The story of Shannon Matthews' abduction tells us much about the state we are in. Mercifully, the girl was rescued and taken into care. But the details of her mother's breeding with a multiplicity of partners defies rational analysis.

Karen Matthews has seven children from five fathers, an extreme example of what author Tony Parsons called "the blended family", a toxic mixture for many of the unfortunate offspring who are trapped in the middle.

The breakdown of the traditional family was likened last Saturday by a High Court judge, Mr Justice Coleridge, to an out-of-control cancerous body, posing more of a threat to our futures than global warming.

The family courts, he said, are witnessing "a never-ending carnival of human misery". So, too, are hospitals and clinics, as the number of abortions in Britain continues to rise.

When young hoodlums are prepared to hack someone to death in broad daylight, I suppose we should not be surprised that their teenage girlfriends switch off unborn life without remorse. I spoke to a leading female academic who said "more education" was needed to ease the problem. She was, I'm afraid, making excuses for many who are comfortable with abortion as a form of contraception.

About 200,000 terminations take place in England and Wales every year. The numbers have been rising steadily for a long time. Are we saying that the availability of information about safe sex and reproduction is diminishing? Hardly. What's missing is a code of ethics.

While Court of Appeal judges fret over the human rights of terrorist suspects, blocking their extradition in case they don't get a fair trial, British law is happy to approve the extermination of unwanted foetuses at 24 weeks.

The state protects Abu Qatada, but not semi-formed babies. Their lives are no longer precious, not even cheap. They are deemed to be worthless.

When our legal system loses its moral compass, it is only to be expected that on the mean streets of Britain many impressionable children will do the same.


Anonymous Homophobic Horse said...

Aye Cranners, good one. You've totally made up for that "Standards in Education" post.

200,000 abortions a year. Well there's our demographic crisis explained.

Meanwhile Guido has posted utter shit on his blog. There's the difference.

27 April 2008 at 23:04  
Blogger mongoose said...

Your Grace, I "did" the Lord of the Rings at O-level in the seventies. We closetted Grammar School boys pooh-poohed it. Children of the Sixties we laughed. How could it be true? Not possible now. Joni wouldn't do that.

The message - that when unfettered by society's civilising structure - "man's essential illness" breaks through and the savage emerges was a hoot. Our English teacher pointed us back to Henry V. Hero, warrior and all around good guy, he slaughtered his prisoners at Agincourt because he was angry. The descent is always around the corner for any of us.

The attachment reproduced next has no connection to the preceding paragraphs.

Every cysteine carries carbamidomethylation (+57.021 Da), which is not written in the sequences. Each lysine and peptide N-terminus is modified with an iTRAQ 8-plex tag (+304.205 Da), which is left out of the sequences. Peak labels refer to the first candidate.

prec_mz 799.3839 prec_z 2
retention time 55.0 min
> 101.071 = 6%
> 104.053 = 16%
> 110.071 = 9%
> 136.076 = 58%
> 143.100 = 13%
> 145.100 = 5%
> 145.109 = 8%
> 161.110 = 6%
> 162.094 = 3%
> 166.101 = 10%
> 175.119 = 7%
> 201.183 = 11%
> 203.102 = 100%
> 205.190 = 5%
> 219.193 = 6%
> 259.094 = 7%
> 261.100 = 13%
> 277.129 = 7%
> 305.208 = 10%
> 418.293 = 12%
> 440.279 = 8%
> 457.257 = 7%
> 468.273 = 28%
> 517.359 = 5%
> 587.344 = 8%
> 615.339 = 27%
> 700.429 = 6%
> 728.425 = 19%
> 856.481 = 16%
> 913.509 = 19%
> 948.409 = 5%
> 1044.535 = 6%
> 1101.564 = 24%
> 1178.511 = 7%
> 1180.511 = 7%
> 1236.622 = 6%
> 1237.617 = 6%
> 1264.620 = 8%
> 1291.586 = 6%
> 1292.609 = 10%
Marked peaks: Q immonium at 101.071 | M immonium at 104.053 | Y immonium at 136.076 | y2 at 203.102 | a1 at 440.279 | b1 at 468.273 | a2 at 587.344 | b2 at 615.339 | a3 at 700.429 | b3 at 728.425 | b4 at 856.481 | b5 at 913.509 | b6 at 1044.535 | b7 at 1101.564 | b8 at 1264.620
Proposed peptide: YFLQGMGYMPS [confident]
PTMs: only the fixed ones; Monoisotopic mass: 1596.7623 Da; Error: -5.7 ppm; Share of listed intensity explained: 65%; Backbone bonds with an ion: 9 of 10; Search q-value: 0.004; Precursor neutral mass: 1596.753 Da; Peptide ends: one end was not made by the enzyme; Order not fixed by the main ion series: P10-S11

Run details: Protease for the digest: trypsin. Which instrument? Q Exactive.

We see this everywhere. In wartime, for instance, the sanctity of life is undermined. This loosens the rules and Abu Ghraib results. Look no further than WWII. Look no further than Bosnia. Look no further Chechnya. Look no further than a football crowd. When we are become a tribe, we are become less human and our fellows along with us.

As to what to do about feral gangs.Where there is shame, there is hope. Where has shame gone?

27 April 2008 at 23:43  
Anonymous hear o israel said...

your grace
i always did like him, now i know why.


28 April 2008 at 00:38  
Anonymous Voyager said...

The liberal revolution of the Sixties, which separated morality from law

I think Legal Positivism was around before the 1960s, but the expansion of higher education in the USA and UK in economies fuelled by cheap oil, did let Herbert Marcuse and his Frankfurt School Marxists propagate their version of "God is Dead - Long Live Man as Master of the Universe" - able to do exactly as he pleased simply by controlling the institutions - Media, Politics, Education.

It is interesting that the expansion of Western economies was in those areas - Media, Education, Politics - rather than in industrial companies.

Rather like Hermann Hesse's "Glass Bead Game" they have created an ivory tower where Theory reigns supreme and Reality is ignored; Violence is feared and shied away from; and the disintegration of the outer world makes the ivory tower ever more absurd.

28 April 2008 at 07:36  
Anonymous G Eagle Esq said...

Bonjour, your Grace


Sehr interessant

In the UK, we & our Government behave as if there are no consequences for us

eg you pay people a lot of money for doing nothing .... and then you are surprised that there is an increase in single parent families

eg in 2003 you invade Iraq, (apparently) neither knowing or caring whether there really were WMDs (Weapons of Mass Destruction) .... and 100,000+ + Iraqis have died .... but there is no (apparent) responsibility for Mr Blair and his No 10 "Dodgy" Dossier manufacturers